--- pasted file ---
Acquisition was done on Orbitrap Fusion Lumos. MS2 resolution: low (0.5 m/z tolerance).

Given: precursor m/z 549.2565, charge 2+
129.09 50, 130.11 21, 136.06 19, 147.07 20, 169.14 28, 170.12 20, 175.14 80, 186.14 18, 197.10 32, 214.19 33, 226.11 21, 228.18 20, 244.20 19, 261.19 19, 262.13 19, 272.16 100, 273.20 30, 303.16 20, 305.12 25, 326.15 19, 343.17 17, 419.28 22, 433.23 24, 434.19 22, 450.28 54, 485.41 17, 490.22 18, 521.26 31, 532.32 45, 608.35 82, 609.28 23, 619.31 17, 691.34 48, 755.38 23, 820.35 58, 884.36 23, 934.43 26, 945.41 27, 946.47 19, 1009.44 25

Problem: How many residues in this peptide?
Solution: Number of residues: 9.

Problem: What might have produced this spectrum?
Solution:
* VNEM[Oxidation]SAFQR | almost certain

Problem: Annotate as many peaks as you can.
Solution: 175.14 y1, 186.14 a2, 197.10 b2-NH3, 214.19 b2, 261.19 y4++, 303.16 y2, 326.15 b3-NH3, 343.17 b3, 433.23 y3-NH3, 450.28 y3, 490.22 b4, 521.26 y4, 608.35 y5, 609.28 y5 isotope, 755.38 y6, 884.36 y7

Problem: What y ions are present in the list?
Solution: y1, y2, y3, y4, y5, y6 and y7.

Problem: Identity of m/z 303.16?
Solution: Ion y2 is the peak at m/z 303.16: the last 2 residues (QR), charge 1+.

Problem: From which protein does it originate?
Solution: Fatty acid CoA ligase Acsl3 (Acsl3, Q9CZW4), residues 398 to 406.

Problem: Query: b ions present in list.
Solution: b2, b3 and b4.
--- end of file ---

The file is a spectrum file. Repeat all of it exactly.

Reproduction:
Acquisition was done on Orbitrap Fusion Lumos. MS2 resolution: low (0.5 m/z tolerance).

Given: precursor m/z 549.2565, charge 2+
129.09 50, 130.11 21, 136.06 19, 147.07 20, 169.14 28, 170.12 20, 175.14 80, 186.14 18, 197.10 32, 214.19 33, 226.11 21, 228.18 20, 244.20 19, 261.19 19, 262.13 19, 272.16 100, 273.20 30, 303.16 20, 305.12 25, 326.15 19, 343.17 17, 419.28 22, 433.23 24, 434.19 22, 450.28 54, 485.41 17, 490.22 18, 521.26 31, 532.32 45, 608.35 82, 609.28 23, 619.31 17, 691.34 48, 755.38 23, 820.35 58, 884.36 23, 934.43 26, 945.41 27, 946.47 19, 1009.44 25

Problem: How many residues in this peptide?
Solution: Number of residues: 9.

Problem: What might have produced this spectrum?
Solution:
* VNEM[Oxidation]SAFQR | almost certain

Problem: Annotate as many peaks as you can.
Solution: 175.14 y1, 186.14 a2, 197.10 b2-NH3, 214.19 b2, 261.19 y4++, 303.16 y2, 326.15 b3-NH3, 343.17 b3, 433.23 y3-NH3, 450.28 y3, 490.22 b4, 521.26 y4, 608.35 y5, 609.28 y5 isotope, 755.38 y6, 884.36 y7

Problem: What y ions are present in the list?
Solution: y1, y2, y3, y4, y5, y6 and y7.

Problem: Identity of m/z 303.16?
Solution: Ion y2 is the peak at m/z 303.16: the last 2 residues (QR), charge 1+.

Problem: From which protein does it originate?
Solution: Fatty acid CoA ligase Acsl3 (Acsl3, Q9CZW4), residues 398 to 406.

Problem: Query: b ions present in list.
Solution: b2, b3 and b4.